This email arrived over the weekend. It came to me from a CISO candidate I’ve been fortunate to work with as a career coaching client. While I don’t have any latest tricks or gimmicks to share, what I can tell you for sure is that this candidate for CISO Jobs is interviewing with confidence that comes from the clarity he gained by learning about his personal strengths through strengths coaching.
“Great news - interview went very well… Talking to the VP of HR I used a nugget from our Strengths coaching session… I was a good fit for the CIO's extrovert personality and was very good in crisis situations…anyway it looks like we are moving forward with offer discussions. With that - if you can squeeze a coaching session in tomorrow I would love to get your thoughts / direction on salary, the company, the people and other items.”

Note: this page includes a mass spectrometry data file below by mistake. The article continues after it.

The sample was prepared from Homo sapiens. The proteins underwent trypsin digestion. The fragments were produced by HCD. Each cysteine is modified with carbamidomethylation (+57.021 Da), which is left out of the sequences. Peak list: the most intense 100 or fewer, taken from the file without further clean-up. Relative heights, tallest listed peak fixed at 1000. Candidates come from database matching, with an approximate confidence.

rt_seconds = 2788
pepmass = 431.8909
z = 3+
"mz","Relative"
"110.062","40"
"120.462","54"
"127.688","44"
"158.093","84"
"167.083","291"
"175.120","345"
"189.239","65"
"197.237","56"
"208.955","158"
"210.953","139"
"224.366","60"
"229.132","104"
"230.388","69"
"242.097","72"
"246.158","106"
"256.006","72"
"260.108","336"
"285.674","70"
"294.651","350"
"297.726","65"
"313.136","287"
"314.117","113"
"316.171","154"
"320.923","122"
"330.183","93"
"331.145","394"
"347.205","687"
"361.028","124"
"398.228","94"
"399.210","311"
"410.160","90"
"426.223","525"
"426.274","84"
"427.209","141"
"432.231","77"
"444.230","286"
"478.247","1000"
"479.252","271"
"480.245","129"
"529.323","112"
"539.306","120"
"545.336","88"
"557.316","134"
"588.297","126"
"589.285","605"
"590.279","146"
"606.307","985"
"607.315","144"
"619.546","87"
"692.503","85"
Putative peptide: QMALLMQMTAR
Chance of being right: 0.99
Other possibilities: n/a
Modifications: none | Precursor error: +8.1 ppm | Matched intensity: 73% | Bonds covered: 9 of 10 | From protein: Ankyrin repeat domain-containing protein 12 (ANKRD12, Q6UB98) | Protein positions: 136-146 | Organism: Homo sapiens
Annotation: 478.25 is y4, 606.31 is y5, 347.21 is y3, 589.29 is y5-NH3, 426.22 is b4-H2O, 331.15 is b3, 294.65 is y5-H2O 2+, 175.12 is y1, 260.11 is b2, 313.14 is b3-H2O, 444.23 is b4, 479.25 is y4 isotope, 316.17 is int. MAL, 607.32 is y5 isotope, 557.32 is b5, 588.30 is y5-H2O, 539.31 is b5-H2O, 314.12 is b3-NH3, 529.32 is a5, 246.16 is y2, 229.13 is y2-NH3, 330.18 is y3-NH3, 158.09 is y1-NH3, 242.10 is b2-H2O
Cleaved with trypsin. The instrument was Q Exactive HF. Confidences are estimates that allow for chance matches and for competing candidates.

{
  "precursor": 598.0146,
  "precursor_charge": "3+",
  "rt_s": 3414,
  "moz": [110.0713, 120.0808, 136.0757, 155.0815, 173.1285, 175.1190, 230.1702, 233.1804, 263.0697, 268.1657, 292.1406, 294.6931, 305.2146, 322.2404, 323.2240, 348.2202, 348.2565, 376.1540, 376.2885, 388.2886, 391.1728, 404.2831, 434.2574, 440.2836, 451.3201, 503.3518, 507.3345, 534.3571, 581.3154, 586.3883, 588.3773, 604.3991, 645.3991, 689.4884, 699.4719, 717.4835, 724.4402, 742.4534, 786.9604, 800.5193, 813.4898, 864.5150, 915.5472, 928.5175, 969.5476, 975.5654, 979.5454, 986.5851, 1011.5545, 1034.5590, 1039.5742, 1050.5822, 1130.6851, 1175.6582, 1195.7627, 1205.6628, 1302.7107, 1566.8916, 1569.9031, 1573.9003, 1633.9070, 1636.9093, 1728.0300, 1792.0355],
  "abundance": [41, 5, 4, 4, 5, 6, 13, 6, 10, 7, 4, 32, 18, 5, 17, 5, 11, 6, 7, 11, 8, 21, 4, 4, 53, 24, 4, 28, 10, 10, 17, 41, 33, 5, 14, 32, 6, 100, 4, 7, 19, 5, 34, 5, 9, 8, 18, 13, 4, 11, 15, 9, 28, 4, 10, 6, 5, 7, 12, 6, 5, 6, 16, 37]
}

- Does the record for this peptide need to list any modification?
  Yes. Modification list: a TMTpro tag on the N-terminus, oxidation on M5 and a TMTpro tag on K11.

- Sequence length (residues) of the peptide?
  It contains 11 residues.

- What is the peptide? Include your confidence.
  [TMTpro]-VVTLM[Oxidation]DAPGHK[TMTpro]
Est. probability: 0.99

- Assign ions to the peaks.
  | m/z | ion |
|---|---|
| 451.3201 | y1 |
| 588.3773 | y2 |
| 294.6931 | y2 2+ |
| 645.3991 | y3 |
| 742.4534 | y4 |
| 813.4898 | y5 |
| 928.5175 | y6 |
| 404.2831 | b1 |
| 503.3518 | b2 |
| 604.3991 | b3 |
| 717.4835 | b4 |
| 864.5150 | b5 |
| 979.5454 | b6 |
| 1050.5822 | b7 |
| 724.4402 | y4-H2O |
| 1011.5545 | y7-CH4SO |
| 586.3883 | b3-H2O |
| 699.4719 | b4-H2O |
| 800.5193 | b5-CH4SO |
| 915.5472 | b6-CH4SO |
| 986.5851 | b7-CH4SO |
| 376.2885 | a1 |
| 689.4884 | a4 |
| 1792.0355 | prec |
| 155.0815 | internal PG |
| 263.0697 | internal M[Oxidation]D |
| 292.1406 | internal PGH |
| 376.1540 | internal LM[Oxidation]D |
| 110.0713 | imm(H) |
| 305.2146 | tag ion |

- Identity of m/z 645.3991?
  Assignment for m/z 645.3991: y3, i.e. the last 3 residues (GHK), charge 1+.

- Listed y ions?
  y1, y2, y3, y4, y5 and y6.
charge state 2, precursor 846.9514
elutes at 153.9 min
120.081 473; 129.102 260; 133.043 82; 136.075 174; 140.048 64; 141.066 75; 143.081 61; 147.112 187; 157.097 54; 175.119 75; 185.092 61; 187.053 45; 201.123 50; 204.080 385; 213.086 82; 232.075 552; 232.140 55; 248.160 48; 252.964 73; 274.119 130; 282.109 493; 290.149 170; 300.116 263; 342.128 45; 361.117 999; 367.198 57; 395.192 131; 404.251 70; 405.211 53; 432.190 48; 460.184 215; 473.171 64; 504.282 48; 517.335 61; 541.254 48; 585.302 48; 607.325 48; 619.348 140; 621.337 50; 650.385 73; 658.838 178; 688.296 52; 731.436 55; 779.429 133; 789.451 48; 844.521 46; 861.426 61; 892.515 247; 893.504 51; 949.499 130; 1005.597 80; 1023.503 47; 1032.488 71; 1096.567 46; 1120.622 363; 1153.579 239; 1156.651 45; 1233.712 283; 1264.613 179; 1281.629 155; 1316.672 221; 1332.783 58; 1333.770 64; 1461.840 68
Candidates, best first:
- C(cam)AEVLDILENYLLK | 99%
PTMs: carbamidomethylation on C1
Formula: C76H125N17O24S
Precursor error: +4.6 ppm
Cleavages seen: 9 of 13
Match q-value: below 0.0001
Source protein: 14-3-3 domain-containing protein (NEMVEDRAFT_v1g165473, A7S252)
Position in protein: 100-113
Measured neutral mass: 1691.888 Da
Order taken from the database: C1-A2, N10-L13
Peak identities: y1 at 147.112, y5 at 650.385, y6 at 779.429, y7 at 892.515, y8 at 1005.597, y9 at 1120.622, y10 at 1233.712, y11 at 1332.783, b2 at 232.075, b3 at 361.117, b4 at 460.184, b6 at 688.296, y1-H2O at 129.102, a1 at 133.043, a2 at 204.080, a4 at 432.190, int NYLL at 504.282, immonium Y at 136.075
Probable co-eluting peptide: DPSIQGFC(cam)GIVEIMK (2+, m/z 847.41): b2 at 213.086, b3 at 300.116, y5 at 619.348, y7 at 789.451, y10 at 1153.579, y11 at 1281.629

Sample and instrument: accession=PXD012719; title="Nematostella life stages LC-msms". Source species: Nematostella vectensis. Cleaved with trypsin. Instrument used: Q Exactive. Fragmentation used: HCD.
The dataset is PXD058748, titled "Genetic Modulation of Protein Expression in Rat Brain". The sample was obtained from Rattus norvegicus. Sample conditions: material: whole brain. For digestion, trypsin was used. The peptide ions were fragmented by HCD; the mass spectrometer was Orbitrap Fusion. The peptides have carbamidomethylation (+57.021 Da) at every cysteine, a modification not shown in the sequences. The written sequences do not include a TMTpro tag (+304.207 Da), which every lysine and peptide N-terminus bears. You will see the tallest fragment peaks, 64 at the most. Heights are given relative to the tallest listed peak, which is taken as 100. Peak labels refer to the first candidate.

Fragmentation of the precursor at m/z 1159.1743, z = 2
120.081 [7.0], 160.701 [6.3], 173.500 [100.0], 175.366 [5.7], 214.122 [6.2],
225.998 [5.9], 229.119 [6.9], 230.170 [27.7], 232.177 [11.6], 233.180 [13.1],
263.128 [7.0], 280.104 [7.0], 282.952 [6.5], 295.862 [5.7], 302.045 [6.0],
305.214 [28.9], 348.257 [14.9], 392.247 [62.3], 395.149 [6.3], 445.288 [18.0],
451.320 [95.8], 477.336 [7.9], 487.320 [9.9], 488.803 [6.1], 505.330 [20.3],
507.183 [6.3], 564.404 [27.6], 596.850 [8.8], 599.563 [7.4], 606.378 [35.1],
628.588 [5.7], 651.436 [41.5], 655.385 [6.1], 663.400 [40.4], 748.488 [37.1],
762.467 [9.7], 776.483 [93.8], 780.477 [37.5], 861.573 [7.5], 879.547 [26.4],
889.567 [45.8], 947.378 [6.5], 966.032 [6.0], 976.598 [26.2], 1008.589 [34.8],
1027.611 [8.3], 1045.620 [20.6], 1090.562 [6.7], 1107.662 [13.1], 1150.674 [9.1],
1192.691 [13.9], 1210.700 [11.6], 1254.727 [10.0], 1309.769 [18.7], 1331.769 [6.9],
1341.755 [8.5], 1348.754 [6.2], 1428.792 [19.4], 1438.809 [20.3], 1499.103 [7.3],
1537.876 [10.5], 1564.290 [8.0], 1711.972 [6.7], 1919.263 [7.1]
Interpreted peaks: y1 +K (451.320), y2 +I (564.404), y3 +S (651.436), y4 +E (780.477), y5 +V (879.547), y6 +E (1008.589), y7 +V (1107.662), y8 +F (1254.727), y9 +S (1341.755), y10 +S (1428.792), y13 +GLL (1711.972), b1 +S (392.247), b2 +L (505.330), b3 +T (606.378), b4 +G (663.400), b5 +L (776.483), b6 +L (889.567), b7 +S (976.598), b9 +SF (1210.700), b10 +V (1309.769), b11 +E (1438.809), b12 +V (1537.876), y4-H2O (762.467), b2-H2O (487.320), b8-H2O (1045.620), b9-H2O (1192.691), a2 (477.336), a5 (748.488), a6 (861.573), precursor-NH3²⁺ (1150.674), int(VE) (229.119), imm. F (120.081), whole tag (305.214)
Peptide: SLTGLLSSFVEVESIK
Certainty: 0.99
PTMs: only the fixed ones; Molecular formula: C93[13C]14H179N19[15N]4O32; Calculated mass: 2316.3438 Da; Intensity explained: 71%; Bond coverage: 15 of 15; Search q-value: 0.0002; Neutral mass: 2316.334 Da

He’s on to the offer stage. Isn’t that what everybody wants when they put their resume in the hat for consideration? Knowing how to interview a prospective employer is just as important as knowing how to handle interview questions. While interviews generally start out as what feels like an interrogation, at some point in the interview, the tone should change and the interview should become a two-way dialogue.
At this point, the interrogation generally stops and a relaxed, comfortable, balanced two-way conversation takes over. At this point, a job candidate who is prepared can ask very unique questions that ultimately generate an invitation for the job candidate to talk about their personal strengths.
A person who intimately knows their strengths is the best qualified person in the world to talk about their strengths. The purpose of learning about one's strengths is to find professional work that aligns as closely as possible with those strengths.
The more closely aligned one's strengths are to their work, the more likely they'll be engaged in their work, passionate about their work, producing exceptional results and getting paid well.